Thanks for making the effort, it must be hard to not punch bureaucrats when you meet them? :)
  3. Well we know who they are, don't we? They're Neil Mitchell :evil:
    Get rid of him - problem solved.

    Seriously, I think the news is good. I can foresee a little resistance from other alternative transport advocates (bus companies, bicycle groups?) but their arguments wouldn't be strong.
  4. Good work, will keep a keen eye on what comes out of that.

    <offtopic rant>
    Maybe it's just me - but these guys give me the shits ... they don't pay rego, they want to be taken seriously, they cry blue murder when anyone goes anywhere near them, but it's okay if they break the laws (3 abreast across a lane, splitting, going through red lights, etc).
    </offtopic rant>
  5. I hear that one of Neil Mitchell's offspring has started riding. That might change his attitude. :wink:

    Using the Eastern Freeway bus/taxi lane should have no issues - for a start there's no bicycles to get scared by the big noisy motorcycles (an argument used by some feral bicycle groups in the UK about bus lanes. If a motorcycle scares them then a bus coming up behind them must make them sh!t themselves :LOL: )

    Actually preliminary results from the UK trials have been very positive. No real conflicts between bicycles and motorcycles and generally a decrease in motorcycle crashes on those routes (although starting from a very low base means the figures not all that accurate)

    There's also no reports of conflicts from bus lane use in Canberra where it
    is the norm.
  6. Tony, looking at the advanced stop lines issue in isolation, you mentioned (I think) some time ago that Bicycle Victoria or it's executive director Harry Barber (assuming he's survived that Subaru thing) had no opposition to motorcycle use of them.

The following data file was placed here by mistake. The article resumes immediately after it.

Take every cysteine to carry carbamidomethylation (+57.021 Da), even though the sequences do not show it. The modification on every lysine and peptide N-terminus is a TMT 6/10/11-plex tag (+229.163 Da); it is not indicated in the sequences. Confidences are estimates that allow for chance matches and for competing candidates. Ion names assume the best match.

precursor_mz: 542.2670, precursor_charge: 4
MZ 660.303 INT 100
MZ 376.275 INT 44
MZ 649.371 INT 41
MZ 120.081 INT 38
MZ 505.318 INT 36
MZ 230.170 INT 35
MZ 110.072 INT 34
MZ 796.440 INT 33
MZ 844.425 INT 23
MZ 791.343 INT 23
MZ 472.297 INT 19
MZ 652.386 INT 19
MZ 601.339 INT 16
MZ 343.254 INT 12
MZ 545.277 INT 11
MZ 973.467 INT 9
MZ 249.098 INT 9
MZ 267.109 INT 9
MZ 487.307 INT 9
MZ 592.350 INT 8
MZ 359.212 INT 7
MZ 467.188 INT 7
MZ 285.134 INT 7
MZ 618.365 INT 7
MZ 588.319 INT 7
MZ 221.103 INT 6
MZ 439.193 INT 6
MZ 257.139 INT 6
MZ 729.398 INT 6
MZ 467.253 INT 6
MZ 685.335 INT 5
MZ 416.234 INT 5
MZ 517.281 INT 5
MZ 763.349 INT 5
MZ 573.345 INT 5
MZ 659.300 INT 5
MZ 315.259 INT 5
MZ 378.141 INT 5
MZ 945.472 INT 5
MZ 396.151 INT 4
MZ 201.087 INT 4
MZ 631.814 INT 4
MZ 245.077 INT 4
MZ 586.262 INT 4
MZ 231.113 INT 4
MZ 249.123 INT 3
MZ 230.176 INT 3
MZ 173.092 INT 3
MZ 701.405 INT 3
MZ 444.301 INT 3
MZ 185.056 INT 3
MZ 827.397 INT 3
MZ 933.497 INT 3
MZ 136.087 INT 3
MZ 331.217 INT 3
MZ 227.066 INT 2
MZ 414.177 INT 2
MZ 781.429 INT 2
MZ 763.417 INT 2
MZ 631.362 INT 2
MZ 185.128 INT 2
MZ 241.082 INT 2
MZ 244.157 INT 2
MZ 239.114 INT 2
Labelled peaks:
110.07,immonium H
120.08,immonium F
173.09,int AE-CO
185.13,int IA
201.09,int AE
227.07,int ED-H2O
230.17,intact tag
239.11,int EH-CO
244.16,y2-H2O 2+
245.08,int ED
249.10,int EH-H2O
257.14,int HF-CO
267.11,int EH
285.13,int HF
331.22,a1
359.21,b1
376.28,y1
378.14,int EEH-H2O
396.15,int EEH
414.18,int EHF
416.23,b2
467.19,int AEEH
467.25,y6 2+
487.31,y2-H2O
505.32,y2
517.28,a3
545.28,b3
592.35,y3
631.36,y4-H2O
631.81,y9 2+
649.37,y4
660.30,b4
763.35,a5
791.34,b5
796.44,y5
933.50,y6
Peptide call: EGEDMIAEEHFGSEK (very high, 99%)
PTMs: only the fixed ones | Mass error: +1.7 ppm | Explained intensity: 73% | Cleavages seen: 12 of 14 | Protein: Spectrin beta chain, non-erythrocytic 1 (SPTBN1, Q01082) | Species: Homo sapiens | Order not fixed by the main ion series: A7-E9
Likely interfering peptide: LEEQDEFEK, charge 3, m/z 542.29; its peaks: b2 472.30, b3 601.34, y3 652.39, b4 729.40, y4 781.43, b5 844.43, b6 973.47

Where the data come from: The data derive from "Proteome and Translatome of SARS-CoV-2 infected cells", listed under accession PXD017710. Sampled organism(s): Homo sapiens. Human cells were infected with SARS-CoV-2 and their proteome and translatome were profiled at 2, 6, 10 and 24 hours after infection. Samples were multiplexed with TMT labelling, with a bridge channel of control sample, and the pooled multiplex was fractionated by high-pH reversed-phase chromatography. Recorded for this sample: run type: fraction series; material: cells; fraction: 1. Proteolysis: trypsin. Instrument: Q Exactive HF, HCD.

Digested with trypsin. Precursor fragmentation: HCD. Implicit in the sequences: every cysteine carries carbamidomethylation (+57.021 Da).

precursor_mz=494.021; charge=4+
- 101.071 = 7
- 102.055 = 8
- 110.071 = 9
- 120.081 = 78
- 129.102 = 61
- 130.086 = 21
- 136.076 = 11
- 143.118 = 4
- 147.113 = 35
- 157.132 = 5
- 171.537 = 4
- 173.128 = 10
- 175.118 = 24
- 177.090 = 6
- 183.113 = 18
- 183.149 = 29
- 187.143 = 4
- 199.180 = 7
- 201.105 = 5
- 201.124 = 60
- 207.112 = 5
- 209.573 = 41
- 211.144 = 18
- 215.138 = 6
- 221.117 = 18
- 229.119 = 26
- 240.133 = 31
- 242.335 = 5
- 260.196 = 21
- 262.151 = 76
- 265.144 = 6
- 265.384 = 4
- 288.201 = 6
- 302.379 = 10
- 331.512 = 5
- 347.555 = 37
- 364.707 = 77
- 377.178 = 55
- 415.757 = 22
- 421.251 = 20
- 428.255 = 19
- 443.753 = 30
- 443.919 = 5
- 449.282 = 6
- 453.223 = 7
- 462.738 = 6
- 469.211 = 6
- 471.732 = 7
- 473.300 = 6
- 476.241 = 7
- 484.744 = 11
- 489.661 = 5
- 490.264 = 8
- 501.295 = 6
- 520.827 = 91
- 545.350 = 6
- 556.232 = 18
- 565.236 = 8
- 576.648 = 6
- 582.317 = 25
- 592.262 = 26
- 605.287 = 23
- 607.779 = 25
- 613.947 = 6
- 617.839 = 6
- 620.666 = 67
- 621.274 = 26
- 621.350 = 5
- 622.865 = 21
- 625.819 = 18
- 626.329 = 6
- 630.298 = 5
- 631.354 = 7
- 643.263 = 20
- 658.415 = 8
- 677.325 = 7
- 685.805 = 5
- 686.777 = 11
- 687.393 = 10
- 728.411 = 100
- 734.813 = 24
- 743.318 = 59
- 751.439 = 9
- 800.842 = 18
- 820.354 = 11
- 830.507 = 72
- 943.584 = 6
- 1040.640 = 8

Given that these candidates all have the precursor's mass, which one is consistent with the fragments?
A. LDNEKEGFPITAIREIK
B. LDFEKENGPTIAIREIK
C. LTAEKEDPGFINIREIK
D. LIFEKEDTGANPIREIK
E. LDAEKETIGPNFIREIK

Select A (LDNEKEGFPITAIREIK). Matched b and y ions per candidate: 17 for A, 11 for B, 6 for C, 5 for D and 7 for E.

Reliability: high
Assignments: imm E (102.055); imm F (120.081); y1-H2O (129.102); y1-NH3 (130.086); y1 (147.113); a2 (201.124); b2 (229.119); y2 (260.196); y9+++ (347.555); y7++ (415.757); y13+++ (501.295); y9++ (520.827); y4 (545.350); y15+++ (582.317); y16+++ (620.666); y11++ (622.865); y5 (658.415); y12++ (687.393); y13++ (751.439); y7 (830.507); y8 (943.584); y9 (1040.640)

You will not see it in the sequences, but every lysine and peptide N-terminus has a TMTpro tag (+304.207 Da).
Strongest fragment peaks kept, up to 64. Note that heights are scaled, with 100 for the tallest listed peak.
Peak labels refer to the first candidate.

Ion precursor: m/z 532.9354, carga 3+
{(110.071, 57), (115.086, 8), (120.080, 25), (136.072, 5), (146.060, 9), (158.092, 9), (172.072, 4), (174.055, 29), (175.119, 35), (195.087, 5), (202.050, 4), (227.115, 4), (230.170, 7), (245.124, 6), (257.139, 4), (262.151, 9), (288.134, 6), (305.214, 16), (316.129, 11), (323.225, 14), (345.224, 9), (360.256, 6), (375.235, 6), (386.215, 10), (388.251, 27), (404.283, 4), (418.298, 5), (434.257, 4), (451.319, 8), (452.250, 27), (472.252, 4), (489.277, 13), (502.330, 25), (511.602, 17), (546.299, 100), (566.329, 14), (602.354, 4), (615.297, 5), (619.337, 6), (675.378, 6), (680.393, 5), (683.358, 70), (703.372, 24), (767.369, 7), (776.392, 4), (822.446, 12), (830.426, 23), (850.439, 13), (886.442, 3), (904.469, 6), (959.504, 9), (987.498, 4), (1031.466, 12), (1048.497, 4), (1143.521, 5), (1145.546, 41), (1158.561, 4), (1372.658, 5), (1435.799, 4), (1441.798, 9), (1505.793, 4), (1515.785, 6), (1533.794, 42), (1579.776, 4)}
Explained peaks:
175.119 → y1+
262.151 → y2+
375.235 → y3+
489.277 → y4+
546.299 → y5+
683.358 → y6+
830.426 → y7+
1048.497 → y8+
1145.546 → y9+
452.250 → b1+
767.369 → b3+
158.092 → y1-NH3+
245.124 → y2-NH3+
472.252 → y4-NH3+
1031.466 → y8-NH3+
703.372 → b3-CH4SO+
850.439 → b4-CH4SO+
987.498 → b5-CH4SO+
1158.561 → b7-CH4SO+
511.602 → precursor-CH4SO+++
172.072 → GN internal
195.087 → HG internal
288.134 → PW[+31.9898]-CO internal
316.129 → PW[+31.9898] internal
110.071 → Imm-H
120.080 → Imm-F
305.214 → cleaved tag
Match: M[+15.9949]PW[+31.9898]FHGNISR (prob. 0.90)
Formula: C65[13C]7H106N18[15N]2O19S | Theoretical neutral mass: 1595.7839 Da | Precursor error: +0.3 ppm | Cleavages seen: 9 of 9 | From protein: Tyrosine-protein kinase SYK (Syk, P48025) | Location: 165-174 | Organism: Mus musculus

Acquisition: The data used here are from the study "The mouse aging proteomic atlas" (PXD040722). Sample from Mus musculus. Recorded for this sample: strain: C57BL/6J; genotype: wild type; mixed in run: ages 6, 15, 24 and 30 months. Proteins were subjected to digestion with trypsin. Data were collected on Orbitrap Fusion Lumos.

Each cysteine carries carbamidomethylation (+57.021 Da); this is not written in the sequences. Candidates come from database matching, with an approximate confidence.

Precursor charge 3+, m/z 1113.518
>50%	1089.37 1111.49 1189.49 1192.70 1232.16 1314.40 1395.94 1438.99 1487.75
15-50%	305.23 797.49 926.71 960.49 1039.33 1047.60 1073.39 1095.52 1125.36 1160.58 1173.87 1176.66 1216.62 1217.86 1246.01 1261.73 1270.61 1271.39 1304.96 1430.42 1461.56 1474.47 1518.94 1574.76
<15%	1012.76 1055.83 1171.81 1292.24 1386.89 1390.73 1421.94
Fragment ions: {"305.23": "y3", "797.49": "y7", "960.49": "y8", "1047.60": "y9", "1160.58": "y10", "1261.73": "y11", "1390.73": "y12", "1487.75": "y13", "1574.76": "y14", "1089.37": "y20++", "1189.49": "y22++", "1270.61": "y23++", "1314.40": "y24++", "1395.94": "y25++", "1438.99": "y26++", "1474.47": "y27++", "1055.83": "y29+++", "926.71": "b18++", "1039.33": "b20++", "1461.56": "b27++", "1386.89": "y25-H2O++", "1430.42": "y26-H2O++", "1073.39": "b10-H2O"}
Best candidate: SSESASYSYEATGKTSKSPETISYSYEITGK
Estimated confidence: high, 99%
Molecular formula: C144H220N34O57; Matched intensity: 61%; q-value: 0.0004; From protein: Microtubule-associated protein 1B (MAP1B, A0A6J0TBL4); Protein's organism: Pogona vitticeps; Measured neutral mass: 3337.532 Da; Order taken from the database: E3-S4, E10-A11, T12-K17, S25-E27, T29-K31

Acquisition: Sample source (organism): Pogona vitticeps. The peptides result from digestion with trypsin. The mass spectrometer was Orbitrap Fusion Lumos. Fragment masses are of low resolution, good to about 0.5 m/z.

Is this the case? If it is, it would seem to me to be good item to try and get locked in. If an organisation like BV gives it a green light (pun intended :roll: ) it seems to me that it would make a good cornerstone piece of legislation that could be added to incrementally.

    edit: I've left out an important point - I would approach this on the stop line issue only, not tie it to cycle lanes where you are certain to encounter some resistance.
  7. A bicycle is allowed to use a full lane and ride 2 abreast, so other than the fact that the law has issues with it, how does 3 abreast effect you?
    And if you feel it does, do you split, speed? Filter? Ever u turned across a solid white line? J walked? If you can’t answer no to all of these questions pull your head in
  8. Don't forget our best mate Harold Scruby :evil: :evil:
  9. Cycle lanes per se aren't under discussion - as you say we're looking for the easy bits first. One of the things is to find appropriate places to trial them first. I would expect wider areas like Royal Parade and St Kilda Road could be worth a look for initial trials. It needs to be somewhere where a narrow filtering lane can be added.

    The fact that people like BV can't necessarily see a lot of conflict (not the same as active approval) doesn't mean that the ferals like Critical Mass won't be anti sharing Advanced Stop Lines with motorcycles. :roll:
  10. I'd love to see a big push for UK-style <25kph filtering and by association, advanced stop lines.
  11. Are they allowed to ride two abreast? yes - as long as they are not more than 1.5 metres apart *and* do not breach VR247. Riding in a bicycle lane on a road ("The rider of a bicycle riding on a length of road with a bicycle lane designed for bicycles travelling in the same direction as the rider must ride in the bicycle lane unless it is impracticable to do so.") or VR253. Bicycle riders not to cause a traffic hazard ("The rider of a bicycle must not cause a traffic hazard by moving into the path of a driver or pedestrian.")